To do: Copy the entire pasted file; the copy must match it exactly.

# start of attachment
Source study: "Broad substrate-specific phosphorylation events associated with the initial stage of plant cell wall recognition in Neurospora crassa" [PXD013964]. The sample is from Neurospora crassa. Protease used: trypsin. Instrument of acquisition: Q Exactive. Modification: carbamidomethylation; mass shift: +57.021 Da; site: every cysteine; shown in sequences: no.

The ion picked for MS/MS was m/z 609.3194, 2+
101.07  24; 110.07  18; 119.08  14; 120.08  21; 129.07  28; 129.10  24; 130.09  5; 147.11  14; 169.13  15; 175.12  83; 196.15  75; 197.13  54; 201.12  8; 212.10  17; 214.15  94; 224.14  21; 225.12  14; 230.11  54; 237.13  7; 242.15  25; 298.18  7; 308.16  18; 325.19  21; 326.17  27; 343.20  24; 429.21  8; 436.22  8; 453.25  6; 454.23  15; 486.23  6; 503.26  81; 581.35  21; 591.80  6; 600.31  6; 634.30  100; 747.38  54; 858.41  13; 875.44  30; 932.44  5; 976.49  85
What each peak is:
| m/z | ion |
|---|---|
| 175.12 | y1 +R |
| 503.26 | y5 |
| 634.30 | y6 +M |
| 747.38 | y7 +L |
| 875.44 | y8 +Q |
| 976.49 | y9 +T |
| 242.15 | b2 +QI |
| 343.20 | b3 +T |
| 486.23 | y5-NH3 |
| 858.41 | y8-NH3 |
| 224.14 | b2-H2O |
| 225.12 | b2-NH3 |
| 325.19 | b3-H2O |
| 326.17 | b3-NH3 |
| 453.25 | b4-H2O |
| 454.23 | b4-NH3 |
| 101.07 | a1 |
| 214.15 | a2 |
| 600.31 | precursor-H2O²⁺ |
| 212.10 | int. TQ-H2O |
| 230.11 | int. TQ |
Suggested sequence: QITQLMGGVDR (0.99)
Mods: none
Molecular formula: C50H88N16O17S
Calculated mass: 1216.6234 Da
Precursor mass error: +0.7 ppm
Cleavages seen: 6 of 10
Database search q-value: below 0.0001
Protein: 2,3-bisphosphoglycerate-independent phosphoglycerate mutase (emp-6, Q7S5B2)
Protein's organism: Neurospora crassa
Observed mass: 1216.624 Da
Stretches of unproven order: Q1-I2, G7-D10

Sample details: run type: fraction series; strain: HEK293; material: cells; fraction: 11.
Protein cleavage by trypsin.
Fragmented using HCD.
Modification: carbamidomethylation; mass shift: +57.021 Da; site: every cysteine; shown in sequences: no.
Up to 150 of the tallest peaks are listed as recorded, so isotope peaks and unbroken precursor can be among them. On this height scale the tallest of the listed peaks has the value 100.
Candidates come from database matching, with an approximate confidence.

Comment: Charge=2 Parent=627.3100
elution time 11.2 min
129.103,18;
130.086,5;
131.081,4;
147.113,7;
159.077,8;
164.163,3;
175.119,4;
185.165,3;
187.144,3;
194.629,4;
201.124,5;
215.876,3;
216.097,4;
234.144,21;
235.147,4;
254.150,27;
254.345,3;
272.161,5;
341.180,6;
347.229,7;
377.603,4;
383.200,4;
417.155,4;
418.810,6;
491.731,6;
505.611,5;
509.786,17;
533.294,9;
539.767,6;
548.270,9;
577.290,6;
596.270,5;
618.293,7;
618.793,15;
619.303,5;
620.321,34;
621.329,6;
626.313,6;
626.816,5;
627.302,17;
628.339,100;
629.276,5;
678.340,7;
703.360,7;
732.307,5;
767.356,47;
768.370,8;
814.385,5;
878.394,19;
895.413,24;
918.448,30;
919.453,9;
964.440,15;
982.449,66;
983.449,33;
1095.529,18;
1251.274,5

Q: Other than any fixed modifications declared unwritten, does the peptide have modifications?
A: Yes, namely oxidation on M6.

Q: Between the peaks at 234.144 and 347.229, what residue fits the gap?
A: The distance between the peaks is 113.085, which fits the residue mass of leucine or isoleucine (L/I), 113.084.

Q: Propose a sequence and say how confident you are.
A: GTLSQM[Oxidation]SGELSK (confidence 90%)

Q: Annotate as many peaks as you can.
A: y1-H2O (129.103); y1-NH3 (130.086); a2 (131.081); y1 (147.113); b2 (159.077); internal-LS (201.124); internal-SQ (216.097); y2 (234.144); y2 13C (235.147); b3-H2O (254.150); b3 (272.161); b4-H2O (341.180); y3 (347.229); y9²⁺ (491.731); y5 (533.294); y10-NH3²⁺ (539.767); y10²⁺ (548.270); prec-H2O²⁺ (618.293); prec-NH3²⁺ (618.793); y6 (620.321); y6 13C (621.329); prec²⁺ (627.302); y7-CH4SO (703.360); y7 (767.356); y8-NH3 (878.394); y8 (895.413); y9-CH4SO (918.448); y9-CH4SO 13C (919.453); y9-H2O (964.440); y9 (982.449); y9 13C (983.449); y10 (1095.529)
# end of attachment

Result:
Source study: "Broad substrate-specific phosphorylation events associated with the initial stage of plant cell wall recognition in Neurospora crassa" [PXD013964]. The sample is from Neurospora crassa. Protease used: trypsin. Instrument of acquisition: Q Exactive. Modification: carbamidomethylation; mass shift: +57.021 Da; site: every cysteine; shown in sequences: no.

The ion picked for MS/MS was m/z 609.3194, 2+
101.07  24; 110.07  18; 119.08  14; 120.08  21; 129.07  28; 129.10  24; 130.09  5; 147.11  14; 169.13  15; 175.12  83; 196.15  75; 197.13  54; 201.12  8; 212.10  17; 214.15  94; 224.14  21; 225.12  14; 230.11  54; 237.13  7; 242.15  25; 298.18  7; 308.16  18; 325.19  21; 326.17  27; 343.20  24; 429.21  8; 436.22  8; 453.25  6; 454.23  15; 486.23  6; 503.26  81; 581.35  21; 591.80  6; 600.31  6; 634.30  100; 747.38  54; 858.41  13; 875.44  30; 932.44  5; 976.49  85
What each peak is:
| m/z | ion |
|---|---|
| 175.12 | y1 +R |
| 503.26 | y5 |
| 634.30 | y6 +M |
| 747.38 | y7 +L |
| 875.44 | y8 +Q |
| 976.49 | y9 +T |
| 242.15 | b2 +QI |
| 343.20 | b3 +T |
| 486.23 | y5-NH3 |
| 858.41 | y8-NH3 |
| 224.14 | b2-H2O |
| 225.12 | b2-NH3 |
| 325.19 | b3-H2O |
| 326.17 | b3-NH3 |
| 453.25 | b4-H2O |
| 454.23 | b4-NH3 |
| 101.07 | a1 |
| 214.15 | a2 |
| 600.31 | precursor-H2O²⁺ |
| 212.10 | int. TQ-H2O |
| 230.11 | int. TQ |
Suggested sequence: QITQLMGGVDR (0.99)
Mods: none
Molecular formula: C50H88N16O17S
Calculated mass: 1216.6234 Da
Precursor mass error: +0.7 ppm
Cleavages seen: 6 of 10
Database search q-value: below 0.0001
Protein: 2,3-bisphosphoglycerate-independent phosphoglycerate mutase (emp-6, Q7S5B2)
Protein's organism: Neurospora crassa
Observed mass: 1216.624 Da
Stretches of unproven order: Q1-I2, G7-D10

Sample details: run type: fraction series; strain: HEK293; material: cells; fraction: 11.
Protein cleavage by trypsin.
Fragmented using HCD.
Modification: carbamidomethylation; mass shift: +57.021 Da; site: every cysteine; shown in sequences: no.
Up to 150 of the tallest peaks are listed as recorded, so isotope peaks and unbroken precursor can be among them. On this height scale the tallest of the listed peaks has the value 100.
Candidates come from database matching, with an approximate confidence.

Comment: Charge=2 Parent=627.3100
elution time 11.2 min
129.103,18;
130.086,5;
131.081,4;
147.113,7;
159.077,8;
164.163,3;
175.119,4;
185.165,3;
187.144,3;
194.629,4;
201.124,5;
215.876,3;
216.097,4;
234.144,21;
235.147,4;
254.150,27;
254.345,3;
272.161,5;
341.180,6;
347.229,7;
377.603,4;
383.200,4;
417.155,4;
418.810,6;
491.731,6;
505.611,5;
509.786,17;
533.294,9;
539.767,6;
548.270,9;
577.290,6;
596.270,5;
618.293,7;
618.793,15;
619.303,5;
620.321,34;
621.329,6;
626.313,6;
626.816,5;
627.302,17;
628.339,100;
629.276,5;
678.340,7;
703.360,7;
732.307,5;
767.356,47;
768.370,8;
814.385,5;
878.394,19;
895.413,24;
918.448,30;
919.453,9;
964.440,15;
982.449,66;
983.449,33;
1095.529,18;
1251.274,5

Q: Other than any fixed modifications declared unwritten, does the peptide have modifications?
A: Yes, namely oxidation on M6.

Q: Between the peaks at 234.144 and 347.229, what residue fits the gap?
A: The distance between the peaks is 113.085, which fits the residue mass of leucine or isoleucine (L/I), 113.084.

Q: Propose a sequence and say how confident you are.
A: GTLSQM[Oxidation]SGELSK (confidence 90%)

Q: Annotate as many peaks as you can.
A: y1-H2O (129.103); y1-NH3 (130.086); a2 (131.081); y1 (147.113); b2 (159.077); internal-LS (201.124); internal-SQ (216.097); y2 (234.144); y2 13C (235.147); b3-H2O (254.150); b3 (272.161); b4-H2O (341.180); y3 (347.229); y9²⁺ (491.731); y5 (533.294); y10-NH3²⁺ (539.767); y10²⁺ (548.270); prec-H2O²⁺ (618.293); prec-NH3²⁺ (618.793); y6 (620.321); y6 13C (621.329); prec²⁺ (627.302); y7-CH4SO (703.360); y7 (767.356); y8-NH3 (878.394); y8 (895.413); y9-CH4SO (918.448); y9-CH4SO 13C (919.453); y9-H2O (964.440); y9 (982.449); y9 13C (983.449); y10 (1095.529)